FileName = "simplefemoral.stl";
AnyDrawSurf drw =
{
FileName = .FileName;
Opacity = 0.5;
};
};
};

AnyRefNode HipCenter = {
sRel = {0.0, 0.4, 0.0};
};
sRel = {0.00, 0.3, 0.0};
};
AnyDrawSeg drw ={
Opacity = 0.5;
};
};


The geometry of the tibial plateau would be a little bit misplaced if we would just add it the same way as the femoral condyles. To adjust it to the right position, we add a new node SurfSTLCenter centered at the right position and define the AnySurfSTL inside this node:

AnySeg Shank = {
r0 = {0.8, -0.4, 0.0};
Mass = 4;
Jii = {0.4, 0.01, 0.4}*0.4;
AnyDrawSeg drw = {
Opacity = 0.5;
RGB = {1,0,0};
};

AnyRefNode KneeCenter = {
sRel = {0.0, 0.4, 0.0};
AnyDrawRefFrame drw = {RGB = {1,1,1}; ScaleXYZ = 0.05 * {1,1,1};};

AnyRefNode SurfSTLCenter = {
sRel = {0.01,-0.04,0};
AnySurfSTL TibialPlateau = {
FileName = "simpletibial.stl";
AnyDrawSurf drw = {
FileName = .FileName;
Opacity = 0.5;
};
};
};
};
sRel={0.05, 0.3, 0.0};
};
};


When we now run the simulation and hide the blue cylinder in the knee center, we can see that the surfaces penetrate each other quite a lot, so just putting in the geometries into the model does not change anything except that the locations of the two implants are now visible.

Now, we want to make the surfaces slide along each other. Therefore, we define a contact force that pushes the surfaces apart as soon as they are in contact. We define an AnyForceSurfaceContact and place it just below the definition of the Shank. For the definition an AnyForceSurfaceContact, we have to specify the two contacting STL surfaces (the first one is called master, the second is the slave surface) and a pressure module. This pressure module is a constant defining a linear law between penetration volume and force. In this example we use a more or less arbitrary value for this module. Our AnyForceSurfaceContact object looks like this:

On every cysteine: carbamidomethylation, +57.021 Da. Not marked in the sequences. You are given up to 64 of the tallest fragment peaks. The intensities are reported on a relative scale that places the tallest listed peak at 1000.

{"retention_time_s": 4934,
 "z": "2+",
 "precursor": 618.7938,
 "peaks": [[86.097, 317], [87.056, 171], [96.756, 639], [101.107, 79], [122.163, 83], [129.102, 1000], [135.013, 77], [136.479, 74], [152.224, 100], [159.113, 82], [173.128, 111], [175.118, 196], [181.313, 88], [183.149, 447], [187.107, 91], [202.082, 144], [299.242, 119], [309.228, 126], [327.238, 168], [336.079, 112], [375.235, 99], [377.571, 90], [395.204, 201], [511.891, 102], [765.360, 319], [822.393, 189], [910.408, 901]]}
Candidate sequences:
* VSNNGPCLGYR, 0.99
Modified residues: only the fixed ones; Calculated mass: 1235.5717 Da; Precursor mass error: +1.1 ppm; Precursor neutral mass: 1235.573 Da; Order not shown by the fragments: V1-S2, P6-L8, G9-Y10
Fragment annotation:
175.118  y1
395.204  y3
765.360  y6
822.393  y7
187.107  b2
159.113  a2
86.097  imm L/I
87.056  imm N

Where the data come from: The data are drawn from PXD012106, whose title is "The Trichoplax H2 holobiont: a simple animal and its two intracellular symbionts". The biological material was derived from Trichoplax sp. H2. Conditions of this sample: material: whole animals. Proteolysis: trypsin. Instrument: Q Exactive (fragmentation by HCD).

AnyForceSurfaceContact ContactForce = {
AnySurface &surfSlave = .Shank.KneeCenter.SurfSTLCenter.TibialPlateau;
PressureModule = 5e7;
};


The AnyForceSurfaceContact creates a 3-D force vector located in the center of pressure whenever the volumes defined by the STL files penetrate each other. If the volumes are not penetrating, these forces just become zero.

Running the simulation now shows that the tibial plateau slides along the femoral condyle and the reference frames defined in the knee centers stay close to each other.

While running the analysis, we can see that in many steps the system cannot be solved with the requested error tolerance. The reason for this problem is that small changes in the position can result in big changes in the contact force. Possibilities to improve this behavior are to exchange the surface geometries and use finer meshes or to use a softer contact by reducing the PressureModule.

We are now done with this lesson. You can now play around with this model by changing e.g. the pressure module to change the penetration of the implants or the positions of the tibial part to change the motion. If you couldn’t make your model run up to this point, you can find the complete model here.

In Lesson5 we can see how this kind of joint can be included into an existing model based on an AMMR body model.